There are two exceptions where the requirement to serve notice might be avoided:
- De minimis works: The government’s explanatory booklet states that some works on a party wall may be so small that service of notification under the Act would be typically regarded as not needed and give as examples works not likely to impact the structural strength or support functions of a party structure or cause damage to the neighbours side of it, such as re-plastering, shallow chasing for electrical circuitry or placing power sockets, and screws to support shelves, kitchen cupboards, and the like.
- Functions under Section 2 of the Act offered that written permission is acquired from all Adjacent Owners and Occupiers prior to work commences.
The 3 types of Notification are understood, respectively as:
- Area 1: Line of Junction Notice
- Area 3 (for S2 works): Party Structure Notice
- Section 6: Notification of Adjacent Excavation
A party structure notice must be served a minimum of two months prior to the date on which it is proposed to start that work. The other two notices should be served a minimum of one month prior to work beginning.
The necessary info which Discovers must contain are as follows:
- Line of Junction Notification:
- An indicator of the building owner’s desire to build a wall.
- A description of the wall.
- Party Structure Notice:
- The name and address of the structure owner.
- The nature and details of the proposed work.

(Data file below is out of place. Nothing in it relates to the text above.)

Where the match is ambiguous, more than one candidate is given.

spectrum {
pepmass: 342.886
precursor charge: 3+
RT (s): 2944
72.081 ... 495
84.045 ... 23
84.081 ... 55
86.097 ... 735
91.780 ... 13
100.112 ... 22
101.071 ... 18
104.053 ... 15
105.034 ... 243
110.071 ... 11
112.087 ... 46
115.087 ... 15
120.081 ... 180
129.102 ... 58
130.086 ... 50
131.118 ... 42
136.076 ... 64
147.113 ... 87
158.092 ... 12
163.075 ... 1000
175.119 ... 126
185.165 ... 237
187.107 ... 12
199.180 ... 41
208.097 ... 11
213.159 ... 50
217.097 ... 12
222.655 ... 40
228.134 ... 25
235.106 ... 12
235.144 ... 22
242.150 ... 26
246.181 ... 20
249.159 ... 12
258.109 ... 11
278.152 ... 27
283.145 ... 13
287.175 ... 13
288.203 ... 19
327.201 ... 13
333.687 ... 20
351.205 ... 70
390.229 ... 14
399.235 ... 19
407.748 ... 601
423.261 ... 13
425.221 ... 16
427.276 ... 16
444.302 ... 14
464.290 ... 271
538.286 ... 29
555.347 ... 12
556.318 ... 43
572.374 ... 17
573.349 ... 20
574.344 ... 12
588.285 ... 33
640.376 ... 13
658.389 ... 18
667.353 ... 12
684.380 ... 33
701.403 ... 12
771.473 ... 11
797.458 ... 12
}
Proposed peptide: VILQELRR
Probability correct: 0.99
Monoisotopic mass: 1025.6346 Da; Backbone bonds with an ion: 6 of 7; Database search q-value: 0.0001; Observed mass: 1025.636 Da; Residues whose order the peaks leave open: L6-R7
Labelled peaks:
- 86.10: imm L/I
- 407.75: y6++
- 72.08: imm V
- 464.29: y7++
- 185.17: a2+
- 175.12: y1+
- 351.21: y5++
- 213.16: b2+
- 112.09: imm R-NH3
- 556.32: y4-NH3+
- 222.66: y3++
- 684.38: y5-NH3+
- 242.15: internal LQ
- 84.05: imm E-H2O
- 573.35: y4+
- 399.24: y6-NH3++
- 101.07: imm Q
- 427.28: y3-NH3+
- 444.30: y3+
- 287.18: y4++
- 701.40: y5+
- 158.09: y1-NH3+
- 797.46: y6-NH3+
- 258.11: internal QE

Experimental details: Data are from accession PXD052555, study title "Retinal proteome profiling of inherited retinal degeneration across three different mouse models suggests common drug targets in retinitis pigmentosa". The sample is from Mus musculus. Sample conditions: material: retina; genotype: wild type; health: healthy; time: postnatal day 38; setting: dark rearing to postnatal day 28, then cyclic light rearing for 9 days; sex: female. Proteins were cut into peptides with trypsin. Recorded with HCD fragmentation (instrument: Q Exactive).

- The date on which the proposed work will begin.
- Notice of Adjacent Excavation:
- A sign of the building owner’s proposals.
- A declaration as to whether the structure owner proposes to underpin or otherwise reinforce or safeguard the structures of the building or structure of the adjoining owner.
- Accompanying plans and areas showing: a) the site and depth of any excavation the structure owner proposes to make; b) if he proposes to erect a building or structure, its website.
The majority of the pro-forma notifications in use consist of the following info as a matter of course despite the kind of notice:
- The date of the notice.
- The name and addresses of both the structure and adjacent owners (and the addresses of the homes being worked on/affected if various).
- A statement regarding the beginning of works relative to the suitable notice period.
- An advisory note describing what happens if the recipient actively dissents from the works or stops working to react within 14 days.
Area 10 of the Act specifies that where an adjacent owner does not consent in writing to works notified by the building owner under Sections 3 and 6, both celebrations should either settle on the consultation of a single property surveyor to act for both of them (referred to as the Agreed Property Surveyor), or each select their own surveyor, to figure out by award matters in dispute in between the celebrations.
Where a project is straightforward, this might just include consideration of the time and way in which those works are to be carried out. In more complex plans, thought will need to be offered to a commensurately greater number of elements and undoubtedly selected surveyors have the statutory jurisdiction to make an award in respect of any matter gotten in touch with any work to which the act relates.
The very same treatment is used to deal with any subsequent disputes in between neighbouring owners that might emerge in relation to the alerted works, including any loss or damage suffered by an adjacent owner as a result of their execution.
Inactiveness on the part of the adjacent owner does not stop the statutory process. A dispute can emerge by an adjacent owner actively dissenting, that is, communicating to the building owner an objection in regard of some matter occurring out of or incidental to the works – the means of making that objection are not important, however if he stays quiet, neither dissenting nor consenting for a period of 2 week after having actually been served with a Notification under either Section 3 or Section 6, the Act considers a dissent to have actually occurred in any event.